Talking nice won't stop piracy at sea
Critics of President Barack Obama will find some excuse to censure him over the rescue from pirates of an American sea captain. In fact, until the events April 12 in the Indian Ocean off the coast of Somalia, the president was being savaged on right-wing radio for failing to act. But he had acted by giving his Navy commanders on the scene the go-ahead to do what was necessary to rescue Capt. Richard Phillips, who, the officers concluded Sunday, was in "imminent danger."
U.S. Navy SEAL sharpshooters killed three pirates who were holding the American captain in a small boat. One reportedly was pointing an automatic weapon at the hostage's head. Sharpshooters took out the pirates on orders of the Navy officer in charge of the operation. As commander in chief, the president had been kept fully informed of the changing situation.
That won't be enough for the gas bags in the anti-Obama crowd, but they have no credibility on this one.
The operation was carried out while negotiations with the pirates were under way. But the talks were going badly, said American personnel on the scene. So the sharpshooter option was used with precision and obvious success. It appears the command structure from the president on down to officers and men aboard the U.S. destroyer functioned admirably.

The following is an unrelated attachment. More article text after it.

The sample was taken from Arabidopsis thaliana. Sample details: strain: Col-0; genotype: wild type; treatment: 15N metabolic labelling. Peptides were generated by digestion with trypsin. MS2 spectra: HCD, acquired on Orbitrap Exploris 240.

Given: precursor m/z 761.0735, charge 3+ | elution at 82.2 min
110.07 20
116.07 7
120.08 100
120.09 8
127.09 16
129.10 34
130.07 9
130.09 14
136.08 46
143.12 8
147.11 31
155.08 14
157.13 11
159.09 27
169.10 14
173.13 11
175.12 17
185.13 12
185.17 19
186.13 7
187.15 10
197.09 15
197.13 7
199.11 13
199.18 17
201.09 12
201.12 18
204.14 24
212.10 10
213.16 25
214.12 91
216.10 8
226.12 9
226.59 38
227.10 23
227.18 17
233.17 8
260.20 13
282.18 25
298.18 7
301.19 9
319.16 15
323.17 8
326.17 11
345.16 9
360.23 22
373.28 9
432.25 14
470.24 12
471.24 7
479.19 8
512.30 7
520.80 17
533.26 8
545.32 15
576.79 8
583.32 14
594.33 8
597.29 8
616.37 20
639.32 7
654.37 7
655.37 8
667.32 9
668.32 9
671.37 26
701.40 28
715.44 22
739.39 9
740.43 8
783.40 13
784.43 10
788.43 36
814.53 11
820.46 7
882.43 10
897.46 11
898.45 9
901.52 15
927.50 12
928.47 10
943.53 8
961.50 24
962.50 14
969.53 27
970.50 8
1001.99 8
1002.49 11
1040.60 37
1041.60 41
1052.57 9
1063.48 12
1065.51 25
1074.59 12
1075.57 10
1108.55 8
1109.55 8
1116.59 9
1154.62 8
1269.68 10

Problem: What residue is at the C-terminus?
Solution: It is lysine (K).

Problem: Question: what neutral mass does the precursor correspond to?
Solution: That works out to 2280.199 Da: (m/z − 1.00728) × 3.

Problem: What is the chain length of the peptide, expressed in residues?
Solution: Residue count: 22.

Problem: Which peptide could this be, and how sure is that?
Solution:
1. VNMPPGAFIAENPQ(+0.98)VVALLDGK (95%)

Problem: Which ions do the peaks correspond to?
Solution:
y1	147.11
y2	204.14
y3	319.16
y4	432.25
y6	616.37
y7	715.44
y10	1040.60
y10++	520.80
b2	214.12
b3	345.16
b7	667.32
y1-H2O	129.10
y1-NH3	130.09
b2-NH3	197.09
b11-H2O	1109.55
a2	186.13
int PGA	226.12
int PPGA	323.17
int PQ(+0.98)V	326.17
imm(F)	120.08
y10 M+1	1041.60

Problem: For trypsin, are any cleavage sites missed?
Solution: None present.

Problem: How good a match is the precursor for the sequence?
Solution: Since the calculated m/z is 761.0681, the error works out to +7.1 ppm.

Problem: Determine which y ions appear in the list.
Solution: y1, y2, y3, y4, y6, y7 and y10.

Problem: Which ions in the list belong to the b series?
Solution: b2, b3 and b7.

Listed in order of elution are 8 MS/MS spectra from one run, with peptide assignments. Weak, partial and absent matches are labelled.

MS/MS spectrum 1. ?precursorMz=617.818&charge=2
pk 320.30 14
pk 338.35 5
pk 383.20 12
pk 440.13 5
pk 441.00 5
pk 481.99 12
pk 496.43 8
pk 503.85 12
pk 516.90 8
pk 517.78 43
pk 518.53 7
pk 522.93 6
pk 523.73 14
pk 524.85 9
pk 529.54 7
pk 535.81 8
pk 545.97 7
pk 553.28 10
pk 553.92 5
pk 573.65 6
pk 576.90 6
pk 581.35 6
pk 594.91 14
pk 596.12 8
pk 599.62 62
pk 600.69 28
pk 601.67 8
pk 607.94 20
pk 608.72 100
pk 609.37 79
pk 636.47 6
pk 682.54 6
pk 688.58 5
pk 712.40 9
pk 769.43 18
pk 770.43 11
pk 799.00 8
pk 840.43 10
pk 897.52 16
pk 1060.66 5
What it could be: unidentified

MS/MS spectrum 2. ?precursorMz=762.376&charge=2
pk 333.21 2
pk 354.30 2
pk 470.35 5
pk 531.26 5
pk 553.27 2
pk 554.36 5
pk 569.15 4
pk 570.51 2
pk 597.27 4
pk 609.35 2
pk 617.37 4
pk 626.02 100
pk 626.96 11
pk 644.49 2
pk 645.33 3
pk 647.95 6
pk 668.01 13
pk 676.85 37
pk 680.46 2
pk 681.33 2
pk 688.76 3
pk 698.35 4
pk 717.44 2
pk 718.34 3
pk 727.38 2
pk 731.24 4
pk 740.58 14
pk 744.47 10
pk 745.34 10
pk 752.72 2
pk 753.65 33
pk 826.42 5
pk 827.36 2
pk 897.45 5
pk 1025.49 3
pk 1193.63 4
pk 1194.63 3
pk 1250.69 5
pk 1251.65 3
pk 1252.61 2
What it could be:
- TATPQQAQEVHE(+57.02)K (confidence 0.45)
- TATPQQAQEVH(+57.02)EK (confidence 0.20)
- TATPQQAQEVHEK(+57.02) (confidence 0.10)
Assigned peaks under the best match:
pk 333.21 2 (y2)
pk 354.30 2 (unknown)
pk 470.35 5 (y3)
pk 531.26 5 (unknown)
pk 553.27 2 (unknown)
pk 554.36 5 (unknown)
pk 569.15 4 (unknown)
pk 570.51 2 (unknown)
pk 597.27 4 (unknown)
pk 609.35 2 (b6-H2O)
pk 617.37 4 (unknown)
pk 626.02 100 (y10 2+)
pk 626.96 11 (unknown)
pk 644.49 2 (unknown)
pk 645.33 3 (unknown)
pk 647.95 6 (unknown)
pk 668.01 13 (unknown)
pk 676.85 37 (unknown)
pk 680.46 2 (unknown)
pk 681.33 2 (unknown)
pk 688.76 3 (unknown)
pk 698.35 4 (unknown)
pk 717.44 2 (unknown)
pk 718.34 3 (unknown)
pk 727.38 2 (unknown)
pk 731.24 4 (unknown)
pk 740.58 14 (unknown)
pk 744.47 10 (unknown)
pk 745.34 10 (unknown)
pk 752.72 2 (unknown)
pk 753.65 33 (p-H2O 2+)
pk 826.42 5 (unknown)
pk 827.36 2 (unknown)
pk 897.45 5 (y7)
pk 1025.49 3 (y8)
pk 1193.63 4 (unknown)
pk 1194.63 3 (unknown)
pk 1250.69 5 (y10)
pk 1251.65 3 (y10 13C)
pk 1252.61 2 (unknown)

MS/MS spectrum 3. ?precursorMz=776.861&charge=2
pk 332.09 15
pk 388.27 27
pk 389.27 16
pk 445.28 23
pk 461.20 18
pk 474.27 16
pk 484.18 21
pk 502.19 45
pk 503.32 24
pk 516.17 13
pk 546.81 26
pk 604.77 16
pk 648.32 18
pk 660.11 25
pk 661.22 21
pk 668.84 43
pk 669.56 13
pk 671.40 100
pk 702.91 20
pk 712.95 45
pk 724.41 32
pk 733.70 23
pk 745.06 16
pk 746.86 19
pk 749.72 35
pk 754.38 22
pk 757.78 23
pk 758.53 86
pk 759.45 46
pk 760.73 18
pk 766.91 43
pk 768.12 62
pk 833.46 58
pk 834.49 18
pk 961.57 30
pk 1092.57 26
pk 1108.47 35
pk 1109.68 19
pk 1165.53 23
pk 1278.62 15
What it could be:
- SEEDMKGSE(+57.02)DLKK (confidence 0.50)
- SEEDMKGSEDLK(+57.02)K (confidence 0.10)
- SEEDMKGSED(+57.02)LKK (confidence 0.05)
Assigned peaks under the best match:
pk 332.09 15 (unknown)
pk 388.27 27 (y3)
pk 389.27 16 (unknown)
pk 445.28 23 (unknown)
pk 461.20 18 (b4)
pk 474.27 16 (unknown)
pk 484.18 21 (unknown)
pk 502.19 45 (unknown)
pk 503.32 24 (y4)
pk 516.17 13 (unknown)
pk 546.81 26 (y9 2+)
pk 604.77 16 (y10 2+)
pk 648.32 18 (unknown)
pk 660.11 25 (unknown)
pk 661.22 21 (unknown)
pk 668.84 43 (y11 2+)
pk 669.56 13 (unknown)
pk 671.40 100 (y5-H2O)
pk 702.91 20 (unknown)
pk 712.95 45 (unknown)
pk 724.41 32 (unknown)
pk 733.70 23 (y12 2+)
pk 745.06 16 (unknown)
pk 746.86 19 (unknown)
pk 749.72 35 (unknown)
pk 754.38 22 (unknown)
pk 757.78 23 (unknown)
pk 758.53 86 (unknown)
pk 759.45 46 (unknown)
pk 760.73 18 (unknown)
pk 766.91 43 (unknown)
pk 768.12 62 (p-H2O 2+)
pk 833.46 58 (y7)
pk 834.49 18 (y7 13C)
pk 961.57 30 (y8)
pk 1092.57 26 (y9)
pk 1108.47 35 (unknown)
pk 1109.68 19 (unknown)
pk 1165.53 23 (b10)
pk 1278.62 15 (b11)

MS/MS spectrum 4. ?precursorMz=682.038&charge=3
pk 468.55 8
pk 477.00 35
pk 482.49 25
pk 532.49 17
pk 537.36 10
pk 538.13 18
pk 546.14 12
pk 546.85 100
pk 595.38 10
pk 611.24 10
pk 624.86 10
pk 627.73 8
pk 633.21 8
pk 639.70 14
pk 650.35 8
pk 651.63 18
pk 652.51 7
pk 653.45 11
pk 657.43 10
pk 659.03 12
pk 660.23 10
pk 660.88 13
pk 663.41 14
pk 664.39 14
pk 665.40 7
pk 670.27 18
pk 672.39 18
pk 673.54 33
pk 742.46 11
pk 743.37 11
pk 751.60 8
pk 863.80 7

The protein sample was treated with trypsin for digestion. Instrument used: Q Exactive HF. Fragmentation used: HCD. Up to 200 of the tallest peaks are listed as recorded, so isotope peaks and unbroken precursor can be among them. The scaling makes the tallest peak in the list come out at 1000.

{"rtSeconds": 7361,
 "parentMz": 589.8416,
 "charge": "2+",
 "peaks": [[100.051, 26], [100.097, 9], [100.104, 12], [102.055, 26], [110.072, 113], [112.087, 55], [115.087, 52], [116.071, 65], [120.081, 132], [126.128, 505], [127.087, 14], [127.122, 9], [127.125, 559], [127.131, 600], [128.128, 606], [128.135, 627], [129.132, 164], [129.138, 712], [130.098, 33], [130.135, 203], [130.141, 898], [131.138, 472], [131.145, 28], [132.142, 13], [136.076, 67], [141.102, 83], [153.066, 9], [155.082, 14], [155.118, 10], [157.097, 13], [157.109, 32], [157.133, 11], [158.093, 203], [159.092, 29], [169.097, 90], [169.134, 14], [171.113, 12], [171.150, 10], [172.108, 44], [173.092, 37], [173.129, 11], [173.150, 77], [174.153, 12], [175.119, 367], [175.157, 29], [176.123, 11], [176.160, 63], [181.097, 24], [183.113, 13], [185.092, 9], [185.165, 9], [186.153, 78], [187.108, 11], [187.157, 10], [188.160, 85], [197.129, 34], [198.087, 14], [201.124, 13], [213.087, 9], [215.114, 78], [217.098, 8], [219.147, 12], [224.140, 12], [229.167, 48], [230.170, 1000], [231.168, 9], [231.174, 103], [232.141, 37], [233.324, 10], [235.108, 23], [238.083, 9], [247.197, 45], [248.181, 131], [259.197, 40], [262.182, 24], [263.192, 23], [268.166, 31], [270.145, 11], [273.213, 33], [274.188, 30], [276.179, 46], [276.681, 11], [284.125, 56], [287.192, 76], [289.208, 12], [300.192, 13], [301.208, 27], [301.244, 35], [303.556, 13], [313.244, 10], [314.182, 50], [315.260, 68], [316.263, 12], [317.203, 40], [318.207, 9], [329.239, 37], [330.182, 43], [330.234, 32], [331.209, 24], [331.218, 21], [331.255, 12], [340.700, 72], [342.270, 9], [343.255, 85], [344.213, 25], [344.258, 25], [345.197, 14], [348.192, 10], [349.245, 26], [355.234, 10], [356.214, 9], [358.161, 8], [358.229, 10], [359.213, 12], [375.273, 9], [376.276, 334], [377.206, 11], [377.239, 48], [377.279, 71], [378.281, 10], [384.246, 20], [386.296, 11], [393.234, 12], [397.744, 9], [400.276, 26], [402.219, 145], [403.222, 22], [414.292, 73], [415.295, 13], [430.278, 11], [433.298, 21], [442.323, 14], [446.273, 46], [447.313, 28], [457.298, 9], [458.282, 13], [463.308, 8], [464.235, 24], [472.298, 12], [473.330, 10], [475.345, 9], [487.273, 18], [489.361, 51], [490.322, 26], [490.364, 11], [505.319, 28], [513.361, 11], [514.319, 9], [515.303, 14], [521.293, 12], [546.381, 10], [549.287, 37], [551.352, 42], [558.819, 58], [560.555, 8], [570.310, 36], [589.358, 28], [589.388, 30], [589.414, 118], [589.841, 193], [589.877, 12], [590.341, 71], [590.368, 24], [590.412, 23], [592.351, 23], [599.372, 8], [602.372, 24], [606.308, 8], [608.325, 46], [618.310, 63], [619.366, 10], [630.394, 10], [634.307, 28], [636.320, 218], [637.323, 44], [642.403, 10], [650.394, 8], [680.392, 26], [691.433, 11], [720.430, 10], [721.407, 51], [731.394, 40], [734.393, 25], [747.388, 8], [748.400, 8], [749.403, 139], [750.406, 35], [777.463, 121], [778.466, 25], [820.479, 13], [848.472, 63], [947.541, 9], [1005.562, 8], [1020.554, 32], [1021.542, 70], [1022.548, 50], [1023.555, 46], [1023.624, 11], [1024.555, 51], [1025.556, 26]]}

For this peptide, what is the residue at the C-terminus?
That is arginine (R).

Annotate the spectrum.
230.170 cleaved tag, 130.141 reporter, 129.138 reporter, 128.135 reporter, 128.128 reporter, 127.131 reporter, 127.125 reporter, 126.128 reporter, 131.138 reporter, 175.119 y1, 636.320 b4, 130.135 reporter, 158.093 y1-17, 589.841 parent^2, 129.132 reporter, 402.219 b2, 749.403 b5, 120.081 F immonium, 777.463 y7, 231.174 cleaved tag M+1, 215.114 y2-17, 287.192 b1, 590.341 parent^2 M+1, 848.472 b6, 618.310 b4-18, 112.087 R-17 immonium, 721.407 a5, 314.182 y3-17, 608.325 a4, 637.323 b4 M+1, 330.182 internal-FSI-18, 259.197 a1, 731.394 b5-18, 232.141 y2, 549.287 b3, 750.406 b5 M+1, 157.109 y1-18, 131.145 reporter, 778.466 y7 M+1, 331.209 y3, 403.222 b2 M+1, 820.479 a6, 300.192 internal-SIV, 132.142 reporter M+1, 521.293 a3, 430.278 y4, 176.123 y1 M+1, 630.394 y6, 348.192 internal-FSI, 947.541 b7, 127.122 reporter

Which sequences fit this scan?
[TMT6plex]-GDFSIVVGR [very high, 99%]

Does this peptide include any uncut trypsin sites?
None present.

The kidnap of Phillips and the failed attempt by pirates to seize his cargo vessel, followed by the rescue, send a clear message from Washington. The ship was the first U.S.-flagged vessel to be attacked by Somali pirates, and the first such act of piracy that went badly for them. Pirates might think twice before going after a U.S.-flagged ship and crew again. Three pirates were killed, and another is in custody and likely will be tried for piracy.
The U.S. joins France in taking aggressive action against the pirates. The two nations serve up a lesson for the leaders of other countries whose ships have been stolen and crews taken hostage. The U.S. and France, at least, do not come off as appeasing a ragtag band of seagoing brigands. Other nations have sent warships to the area but have done little more than hand-wringing and finger-wagging. Maybe now they actually will use their own forces to help put the pirates out of business.
They are pirates, for heaven's sake! They have hijacked ships and cargoes, taken hostages and demanded (and got) millions of dollars in ransom money. They find refuge in a failed state. How long will the civilized world put up with it?
After the dramatic rescue, some commentators worried it could mean more violence. Of course it will. If 21st-century piracy is to be stopped, the rogue ships should be sunk; pirate havens on land should be destroyed or blockaded. Asking the pirates to be nice (another United Nations resolution?) has not been enough.